A Blue Plaque in memory of leading nationalist Glyn James will be unveiled at 2:00pm Saturday 19th October at 9 Darran Terrace, Glyn Rhedynog / Ferndale, Rhondda CF43 4LG.  The plaque will be unveiled by Councillor Geraint Davies and the event has been organised by the Maerdy Archive.  Refreshments will be served at Ferndale Business and Professional Men’s Club at 65-66 Dyffryn Street, Ferndale CF43 4EW, thanks to the Maerdy Archive.

 

Plaid Conference Lecture

“Relevance of the writings of Drs DJ and Noelle Davies to Wales today”

Darlithydd/Lecturer            Dr Hywel Davies

Cadeirydd /Chair                Steffan Lewis AC

                 4pm Friday 3 Mawrth

               Room 2 Dance Studio*

Translation facilities will be available

*Dim sodlau stiletto/*no stiletto heels

 

1947 – The War Office Creating Havoc in Wales

1947 – The War Office Creating Havoc in Wales (as told by two cuttings in Plaid Cymru’s Welsh-language paper, Y Ddraig Goch)

1947 Tregaron Y Ddraig Goch TachweddWHY?

Because the War Office was considering a takeover of 27,000 acres of agricultural land in the Tregaron area to provide a training camp for the Royal Engineers. This followed similar actions in Penyberth, Epynt, the Preseli mountains etc.  Later on, enlargement of the military camp at Bronaber near Trawsfynydd was also considered. Plaid Cymru led the opposition to all these in turn.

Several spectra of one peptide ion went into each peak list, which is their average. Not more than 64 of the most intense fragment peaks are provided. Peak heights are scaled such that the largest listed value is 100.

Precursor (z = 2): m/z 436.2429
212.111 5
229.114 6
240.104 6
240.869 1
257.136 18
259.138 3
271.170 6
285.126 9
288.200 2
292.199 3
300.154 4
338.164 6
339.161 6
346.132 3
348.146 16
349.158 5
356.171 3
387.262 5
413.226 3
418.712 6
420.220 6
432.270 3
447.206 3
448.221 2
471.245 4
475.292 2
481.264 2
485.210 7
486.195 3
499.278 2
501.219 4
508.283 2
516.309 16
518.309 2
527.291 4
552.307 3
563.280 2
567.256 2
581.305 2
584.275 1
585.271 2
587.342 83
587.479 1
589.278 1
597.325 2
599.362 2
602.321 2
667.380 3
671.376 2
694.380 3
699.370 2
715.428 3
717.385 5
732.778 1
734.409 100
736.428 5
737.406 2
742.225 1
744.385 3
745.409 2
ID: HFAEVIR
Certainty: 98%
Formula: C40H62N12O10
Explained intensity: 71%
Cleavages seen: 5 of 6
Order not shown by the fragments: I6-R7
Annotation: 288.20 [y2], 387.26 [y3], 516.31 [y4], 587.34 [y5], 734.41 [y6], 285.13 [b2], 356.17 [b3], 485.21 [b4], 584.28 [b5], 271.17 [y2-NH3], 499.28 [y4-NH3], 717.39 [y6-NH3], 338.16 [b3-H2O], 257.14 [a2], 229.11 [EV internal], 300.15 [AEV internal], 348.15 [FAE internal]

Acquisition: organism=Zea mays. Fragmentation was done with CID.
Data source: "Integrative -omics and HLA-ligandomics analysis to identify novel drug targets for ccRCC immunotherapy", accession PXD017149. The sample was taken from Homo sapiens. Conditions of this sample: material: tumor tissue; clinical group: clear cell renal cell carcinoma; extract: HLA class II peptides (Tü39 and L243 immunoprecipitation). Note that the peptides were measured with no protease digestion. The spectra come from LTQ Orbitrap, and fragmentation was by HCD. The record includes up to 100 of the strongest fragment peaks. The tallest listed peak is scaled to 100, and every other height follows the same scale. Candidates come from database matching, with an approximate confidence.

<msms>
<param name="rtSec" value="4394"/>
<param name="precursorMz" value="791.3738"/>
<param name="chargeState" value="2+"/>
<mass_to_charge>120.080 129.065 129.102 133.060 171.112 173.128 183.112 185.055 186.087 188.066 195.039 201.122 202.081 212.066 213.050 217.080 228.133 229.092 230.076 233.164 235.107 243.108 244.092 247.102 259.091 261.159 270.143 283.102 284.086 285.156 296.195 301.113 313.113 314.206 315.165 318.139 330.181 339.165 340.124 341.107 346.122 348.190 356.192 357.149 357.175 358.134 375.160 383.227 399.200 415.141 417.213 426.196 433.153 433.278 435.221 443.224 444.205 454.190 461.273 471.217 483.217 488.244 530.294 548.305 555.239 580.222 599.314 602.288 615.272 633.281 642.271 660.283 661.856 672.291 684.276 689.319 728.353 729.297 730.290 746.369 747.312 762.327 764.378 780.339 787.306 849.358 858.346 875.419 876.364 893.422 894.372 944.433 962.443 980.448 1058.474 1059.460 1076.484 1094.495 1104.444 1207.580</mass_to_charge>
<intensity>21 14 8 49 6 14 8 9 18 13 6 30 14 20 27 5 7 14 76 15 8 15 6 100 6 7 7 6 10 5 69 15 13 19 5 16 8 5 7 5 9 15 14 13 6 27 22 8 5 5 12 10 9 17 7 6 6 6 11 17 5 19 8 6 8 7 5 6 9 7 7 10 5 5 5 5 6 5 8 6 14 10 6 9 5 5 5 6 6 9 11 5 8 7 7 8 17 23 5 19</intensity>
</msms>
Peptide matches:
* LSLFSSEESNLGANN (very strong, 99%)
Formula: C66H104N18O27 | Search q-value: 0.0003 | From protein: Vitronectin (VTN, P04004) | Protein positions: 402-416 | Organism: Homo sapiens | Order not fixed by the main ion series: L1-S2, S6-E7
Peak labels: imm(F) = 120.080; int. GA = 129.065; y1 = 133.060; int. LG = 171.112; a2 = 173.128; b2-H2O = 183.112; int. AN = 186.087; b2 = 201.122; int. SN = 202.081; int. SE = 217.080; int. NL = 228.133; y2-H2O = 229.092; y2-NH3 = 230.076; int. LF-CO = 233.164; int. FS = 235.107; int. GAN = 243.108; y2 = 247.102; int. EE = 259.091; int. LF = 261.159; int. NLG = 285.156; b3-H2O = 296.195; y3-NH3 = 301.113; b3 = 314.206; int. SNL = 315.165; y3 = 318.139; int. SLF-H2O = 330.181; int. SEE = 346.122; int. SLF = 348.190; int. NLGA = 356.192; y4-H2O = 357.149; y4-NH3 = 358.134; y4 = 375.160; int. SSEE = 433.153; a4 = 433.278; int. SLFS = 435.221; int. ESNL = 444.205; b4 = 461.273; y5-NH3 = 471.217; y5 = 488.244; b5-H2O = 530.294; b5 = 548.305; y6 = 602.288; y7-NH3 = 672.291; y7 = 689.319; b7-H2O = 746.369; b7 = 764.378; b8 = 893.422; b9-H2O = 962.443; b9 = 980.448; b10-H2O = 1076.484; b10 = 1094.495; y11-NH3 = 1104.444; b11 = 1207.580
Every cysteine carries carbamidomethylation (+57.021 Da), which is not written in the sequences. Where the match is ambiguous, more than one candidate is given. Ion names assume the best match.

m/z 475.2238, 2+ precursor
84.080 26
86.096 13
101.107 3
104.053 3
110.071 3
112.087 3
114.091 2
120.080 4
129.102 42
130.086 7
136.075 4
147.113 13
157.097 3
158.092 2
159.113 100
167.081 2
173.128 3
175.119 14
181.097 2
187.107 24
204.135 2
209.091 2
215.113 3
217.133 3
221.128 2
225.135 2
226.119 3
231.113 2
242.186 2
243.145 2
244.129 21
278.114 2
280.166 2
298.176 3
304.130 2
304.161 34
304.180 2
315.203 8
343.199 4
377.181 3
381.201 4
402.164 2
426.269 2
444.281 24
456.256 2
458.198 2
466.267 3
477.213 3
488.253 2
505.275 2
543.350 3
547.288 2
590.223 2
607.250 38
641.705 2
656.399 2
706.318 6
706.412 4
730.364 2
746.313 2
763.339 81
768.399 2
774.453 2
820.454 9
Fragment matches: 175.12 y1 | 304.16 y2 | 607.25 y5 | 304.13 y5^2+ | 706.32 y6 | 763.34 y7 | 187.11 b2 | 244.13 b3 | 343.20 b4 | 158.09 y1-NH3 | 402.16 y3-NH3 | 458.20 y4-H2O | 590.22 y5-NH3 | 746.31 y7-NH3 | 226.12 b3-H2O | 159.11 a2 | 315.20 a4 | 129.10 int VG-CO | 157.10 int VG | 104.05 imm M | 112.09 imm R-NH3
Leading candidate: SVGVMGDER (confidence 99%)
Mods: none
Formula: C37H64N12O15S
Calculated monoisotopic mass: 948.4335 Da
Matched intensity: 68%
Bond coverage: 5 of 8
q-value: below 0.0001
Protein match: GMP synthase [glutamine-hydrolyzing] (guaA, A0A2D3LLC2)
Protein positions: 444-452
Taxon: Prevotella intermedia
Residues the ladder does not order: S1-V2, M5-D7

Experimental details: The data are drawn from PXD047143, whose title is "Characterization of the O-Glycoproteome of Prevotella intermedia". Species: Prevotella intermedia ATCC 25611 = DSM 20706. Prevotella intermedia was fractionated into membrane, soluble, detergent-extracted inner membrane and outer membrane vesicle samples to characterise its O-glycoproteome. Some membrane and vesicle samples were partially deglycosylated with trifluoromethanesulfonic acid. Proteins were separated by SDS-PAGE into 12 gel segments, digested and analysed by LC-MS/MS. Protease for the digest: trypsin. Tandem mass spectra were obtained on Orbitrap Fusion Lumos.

WHEN?

The campaign to save Tregaron in particular was fought between the autumn of 1947 and the summer of 1948.  The date of the protest seen in these two cuttings was Thursday, 16 October 1947.

WHERE?

The protest seen in the two images (‘the procession of flags’) took place in Park Place, Cardiff on Thursday, 16 October 1947.  On that day, the War Office was staging a conference with other government ministries to discuss the plans.  Dozens of telegrams were presented from all parts of Wales opposing the proposal to the Town and Country Planning official in Park Place that morning.

1947 Hydref 22 Baner ac Amserau CymruWHO?

Plaid Cymru led the campaign in Tregaron, in cooperation with local farmers and Undeb Cymru Fydd.  The protest in Cardiff was specifically organised by Plaid Cymru, with 20 party members taking part.  In the second picture, the procession is led by Nans Jones who worked in Plaid’s office in Cardiff.  She can be seen in the first picture too, standing second on the right next to the General Secretary J. E. Jones, (who is standing on the pavement).

WHAT was the result?

Some battles were won, others lost.  This was among those that were won, and the War Office gave up its plans to take over land in Tregaron by the summer of 1948.


1958 Conference by Philip Lloyd